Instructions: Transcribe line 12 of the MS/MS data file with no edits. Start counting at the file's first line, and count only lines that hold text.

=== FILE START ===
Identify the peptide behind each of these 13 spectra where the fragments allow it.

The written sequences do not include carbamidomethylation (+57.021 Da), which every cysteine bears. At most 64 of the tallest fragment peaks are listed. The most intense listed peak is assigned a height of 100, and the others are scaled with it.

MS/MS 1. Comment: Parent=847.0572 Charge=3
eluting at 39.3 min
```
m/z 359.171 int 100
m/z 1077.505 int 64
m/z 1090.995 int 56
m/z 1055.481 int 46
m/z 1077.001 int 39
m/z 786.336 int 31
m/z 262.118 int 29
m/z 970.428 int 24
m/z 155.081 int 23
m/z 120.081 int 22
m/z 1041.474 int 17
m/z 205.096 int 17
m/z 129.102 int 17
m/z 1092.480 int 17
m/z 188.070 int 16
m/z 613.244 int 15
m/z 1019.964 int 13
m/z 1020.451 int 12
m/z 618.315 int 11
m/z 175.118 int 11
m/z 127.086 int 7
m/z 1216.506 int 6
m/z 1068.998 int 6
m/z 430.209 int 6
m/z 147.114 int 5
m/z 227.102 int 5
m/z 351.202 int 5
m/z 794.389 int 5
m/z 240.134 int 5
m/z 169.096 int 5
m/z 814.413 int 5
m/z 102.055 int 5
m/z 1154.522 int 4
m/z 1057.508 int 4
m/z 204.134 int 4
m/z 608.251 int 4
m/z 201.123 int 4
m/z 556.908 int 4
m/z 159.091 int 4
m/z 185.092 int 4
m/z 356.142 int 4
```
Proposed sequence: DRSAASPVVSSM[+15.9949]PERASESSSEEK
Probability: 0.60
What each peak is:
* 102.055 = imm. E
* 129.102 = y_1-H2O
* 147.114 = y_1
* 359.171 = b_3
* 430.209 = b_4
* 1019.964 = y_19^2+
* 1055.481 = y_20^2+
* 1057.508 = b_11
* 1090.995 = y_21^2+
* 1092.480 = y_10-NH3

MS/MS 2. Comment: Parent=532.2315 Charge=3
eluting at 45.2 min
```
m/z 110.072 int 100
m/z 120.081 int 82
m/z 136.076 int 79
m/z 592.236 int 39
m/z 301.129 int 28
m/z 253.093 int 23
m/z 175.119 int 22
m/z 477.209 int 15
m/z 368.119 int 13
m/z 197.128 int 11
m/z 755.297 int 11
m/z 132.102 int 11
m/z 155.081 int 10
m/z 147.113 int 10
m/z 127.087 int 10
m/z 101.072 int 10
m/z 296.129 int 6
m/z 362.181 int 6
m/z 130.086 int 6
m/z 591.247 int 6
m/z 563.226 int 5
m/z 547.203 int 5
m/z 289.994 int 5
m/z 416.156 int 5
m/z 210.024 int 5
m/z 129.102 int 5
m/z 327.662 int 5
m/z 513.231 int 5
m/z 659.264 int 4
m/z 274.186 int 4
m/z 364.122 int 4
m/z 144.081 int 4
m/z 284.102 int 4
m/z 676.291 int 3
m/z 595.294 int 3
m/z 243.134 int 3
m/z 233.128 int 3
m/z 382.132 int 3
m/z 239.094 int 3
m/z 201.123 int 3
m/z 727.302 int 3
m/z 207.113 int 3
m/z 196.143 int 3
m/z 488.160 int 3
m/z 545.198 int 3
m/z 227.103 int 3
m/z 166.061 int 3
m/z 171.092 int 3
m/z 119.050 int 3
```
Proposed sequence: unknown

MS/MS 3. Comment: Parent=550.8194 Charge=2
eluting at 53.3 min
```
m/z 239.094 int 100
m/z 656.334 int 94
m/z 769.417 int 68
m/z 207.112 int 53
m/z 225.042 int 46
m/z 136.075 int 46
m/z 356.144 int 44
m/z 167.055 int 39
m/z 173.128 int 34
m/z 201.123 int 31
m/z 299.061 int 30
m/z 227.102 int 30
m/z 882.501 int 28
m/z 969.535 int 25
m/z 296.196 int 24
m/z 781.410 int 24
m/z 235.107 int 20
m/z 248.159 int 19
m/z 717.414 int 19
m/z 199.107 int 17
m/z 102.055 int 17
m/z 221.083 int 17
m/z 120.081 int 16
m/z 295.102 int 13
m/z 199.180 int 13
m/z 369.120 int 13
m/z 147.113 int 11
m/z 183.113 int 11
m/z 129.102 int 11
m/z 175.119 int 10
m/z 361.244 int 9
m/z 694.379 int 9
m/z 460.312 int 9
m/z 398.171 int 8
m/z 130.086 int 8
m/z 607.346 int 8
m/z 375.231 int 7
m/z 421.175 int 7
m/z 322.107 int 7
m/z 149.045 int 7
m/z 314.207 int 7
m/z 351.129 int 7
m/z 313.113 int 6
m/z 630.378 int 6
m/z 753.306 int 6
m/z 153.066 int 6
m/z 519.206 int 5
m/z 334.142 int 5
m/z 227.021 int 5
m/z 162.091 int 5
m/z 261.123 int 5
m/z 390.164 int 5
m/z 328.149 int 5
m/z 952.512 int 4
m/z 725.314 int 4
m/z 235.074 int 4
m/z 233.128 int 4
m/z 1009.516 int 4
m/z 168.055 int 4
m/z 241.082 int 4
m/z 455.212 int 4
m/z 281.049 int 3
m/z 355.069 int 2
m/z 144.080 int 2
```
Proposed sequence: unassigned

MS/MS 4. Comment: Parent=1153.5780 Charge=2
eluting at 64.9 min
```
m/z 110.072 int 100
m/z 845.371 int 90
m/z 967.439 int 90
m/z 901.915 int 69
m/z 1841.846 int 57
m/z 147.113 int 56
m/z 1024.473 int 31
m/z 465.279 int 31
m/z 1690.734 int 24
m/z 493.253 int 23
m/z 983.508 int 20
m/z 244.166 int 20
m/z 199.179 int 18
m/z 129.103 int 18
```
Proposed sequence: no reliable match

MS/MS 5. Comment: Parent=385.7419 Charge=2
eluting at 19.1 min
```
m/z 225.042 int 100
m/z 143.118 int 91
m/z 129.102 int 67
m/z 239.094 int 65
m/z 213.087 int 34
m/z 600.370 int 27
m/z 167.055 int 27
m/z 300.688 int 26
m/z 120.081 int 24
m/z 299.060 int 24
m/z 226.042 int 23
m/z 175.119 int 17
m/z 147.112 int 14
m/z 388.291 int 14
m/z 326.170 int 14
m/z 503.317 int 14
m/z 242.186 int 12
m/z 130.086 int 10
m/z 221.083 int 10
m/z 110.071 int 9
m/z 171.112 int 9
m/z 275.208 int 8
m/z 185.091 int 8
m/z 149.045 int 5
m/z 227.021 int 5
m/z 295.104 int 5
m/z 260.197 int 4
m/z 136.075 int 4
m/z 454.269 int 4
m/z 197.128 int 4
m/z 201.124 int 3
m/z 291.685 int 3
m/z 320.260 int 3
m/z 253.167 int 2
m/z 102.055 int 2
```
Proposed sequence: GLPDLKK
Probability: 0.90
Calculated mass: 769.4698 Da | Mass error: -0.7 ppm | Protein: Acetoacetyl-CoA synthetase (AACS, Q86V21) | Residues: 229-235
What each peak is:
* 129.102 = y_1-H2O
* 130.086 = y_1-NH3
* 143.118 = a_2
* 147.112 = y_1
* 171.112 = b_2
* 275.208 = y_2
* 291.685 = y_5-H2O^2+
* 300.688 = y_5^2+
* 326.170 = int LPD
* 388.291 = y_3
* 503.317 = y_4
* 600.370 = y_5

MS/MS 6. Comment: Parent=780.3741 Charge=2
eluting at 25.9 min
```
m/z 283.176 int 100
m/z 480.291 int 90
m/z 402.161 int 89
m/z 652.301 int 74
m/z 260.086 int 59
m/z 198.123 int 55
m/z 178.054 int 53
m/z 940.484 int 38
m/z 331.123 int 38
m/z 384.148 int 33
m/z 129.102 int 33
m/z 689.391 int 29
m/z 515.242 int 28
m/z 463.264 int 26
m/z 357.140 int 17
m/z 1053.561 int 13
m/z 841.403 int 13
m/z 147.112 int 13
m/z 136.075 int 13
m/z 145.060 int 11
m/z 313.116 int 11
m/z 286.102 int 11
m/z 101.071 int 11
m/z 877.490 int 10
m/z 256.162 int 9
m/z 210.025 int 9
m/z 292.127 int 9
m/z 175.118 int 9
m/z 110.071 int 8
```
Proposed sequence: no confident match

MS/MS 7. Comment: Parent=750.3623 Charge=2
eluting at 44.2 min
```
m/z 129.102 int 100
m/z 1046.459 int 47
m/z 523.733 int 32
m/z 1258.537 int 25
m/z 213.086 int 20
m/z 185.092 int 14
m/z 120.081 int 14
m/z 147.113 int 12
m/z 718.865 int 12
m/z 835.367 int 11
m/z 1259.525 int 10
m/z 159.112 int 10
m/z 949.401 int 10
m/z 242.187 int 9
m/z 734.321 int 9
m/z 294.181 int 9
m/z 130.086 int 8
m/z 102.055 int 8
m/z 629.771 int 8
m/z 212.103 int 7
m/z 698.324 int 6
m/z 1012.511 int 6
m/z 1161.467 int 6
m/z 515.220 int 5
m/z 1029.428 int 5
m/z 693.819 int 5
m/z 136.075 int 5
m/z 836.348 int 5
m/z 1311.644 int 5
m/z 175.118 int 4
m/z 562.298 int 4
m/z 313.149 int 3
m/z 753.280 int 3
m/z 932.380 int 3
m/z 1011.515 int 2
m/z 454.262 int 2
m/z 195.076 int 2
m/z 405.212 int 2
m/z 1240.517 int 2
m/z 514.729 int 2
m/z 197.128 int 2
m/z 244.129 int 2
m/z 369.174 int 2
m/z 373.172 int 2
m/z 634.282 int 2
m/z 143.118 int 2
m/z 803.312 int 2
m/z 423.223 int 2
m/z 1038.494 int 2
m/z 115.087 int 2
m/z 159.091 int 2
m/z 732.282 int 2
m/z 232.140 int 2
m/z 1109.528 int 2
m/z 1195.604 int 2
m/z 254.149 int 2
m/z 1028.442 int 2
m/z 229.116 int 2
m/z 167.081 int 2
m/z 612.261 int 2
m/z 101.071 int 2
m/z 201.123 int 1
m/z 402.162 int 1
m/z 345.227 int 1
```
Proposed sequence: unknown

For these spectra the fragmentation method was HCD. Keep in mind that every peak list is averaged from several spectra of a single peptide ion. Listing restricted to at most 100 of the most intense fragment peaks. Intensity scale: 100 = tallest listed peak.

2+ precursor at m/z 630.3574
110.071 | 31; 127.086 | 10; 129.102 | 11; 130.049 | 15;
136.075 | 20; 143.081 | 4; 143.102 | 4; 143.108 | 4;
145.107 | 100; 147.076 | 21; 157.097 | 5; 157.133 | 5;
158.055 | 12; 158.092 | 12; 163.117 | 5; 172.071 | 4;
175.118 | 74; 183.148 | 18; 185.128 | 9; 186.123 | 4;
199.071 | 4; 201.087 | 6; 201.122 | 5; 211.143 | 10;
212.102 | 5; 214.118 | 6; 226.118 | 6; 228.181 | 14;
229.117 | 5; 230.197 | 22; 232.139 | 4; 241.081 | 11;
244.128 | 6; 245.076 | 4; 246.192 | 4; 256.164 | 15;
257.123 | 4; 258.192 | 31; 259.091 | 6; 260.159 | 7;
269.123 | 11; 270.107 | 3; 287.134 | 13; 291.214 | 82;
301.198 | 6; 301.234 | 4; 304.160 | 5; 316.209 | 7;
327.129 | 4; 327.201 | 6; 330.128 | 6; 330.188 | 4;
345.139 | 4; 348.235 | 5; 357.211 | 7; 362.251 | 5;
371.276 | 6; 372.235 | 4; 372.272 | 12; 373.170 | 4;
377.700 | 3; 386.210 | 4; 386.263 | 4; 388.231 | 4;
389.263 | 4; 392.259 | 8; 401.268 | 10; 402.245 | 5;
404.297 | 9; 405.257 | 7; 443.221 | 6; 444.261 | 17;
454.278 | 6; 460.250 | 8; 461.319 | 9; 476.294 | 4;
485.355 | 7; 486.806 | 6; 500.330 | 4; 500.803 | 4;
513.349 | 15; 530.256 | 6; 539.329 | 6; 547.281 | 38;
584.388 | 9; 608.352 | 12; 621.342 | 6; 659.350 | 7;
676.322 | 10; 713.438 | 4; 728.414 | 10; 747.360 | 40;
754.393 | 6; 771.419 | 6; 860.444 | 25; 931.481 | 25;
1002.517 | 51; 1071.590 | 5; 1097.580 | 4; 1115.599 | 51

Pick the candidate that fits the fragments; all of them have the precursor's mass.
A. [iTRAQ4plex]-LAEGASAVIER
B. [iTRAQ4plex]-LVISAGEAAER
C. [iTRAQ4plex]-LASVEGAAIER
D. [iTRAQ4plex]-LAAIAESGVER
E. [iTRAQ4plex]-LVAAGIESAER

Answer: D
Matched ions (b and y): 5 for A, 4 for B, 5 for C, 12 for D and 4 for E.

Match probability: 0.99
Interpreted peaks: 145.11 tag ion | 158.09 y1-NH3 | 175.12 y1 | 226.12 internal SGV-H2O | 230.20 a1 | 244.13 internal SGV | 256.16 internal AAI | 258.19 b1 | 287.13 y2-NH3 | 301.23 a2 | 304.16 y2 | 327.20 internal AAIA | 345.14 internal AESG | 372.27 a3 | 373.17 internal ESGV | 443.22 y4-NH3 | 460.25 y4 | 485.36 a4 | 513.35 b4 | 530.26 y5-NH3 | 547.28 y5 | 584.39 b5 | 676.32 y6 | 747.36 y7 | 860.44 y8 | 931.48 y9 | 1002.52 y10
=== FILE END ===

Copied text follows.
m/z 262.118 int 29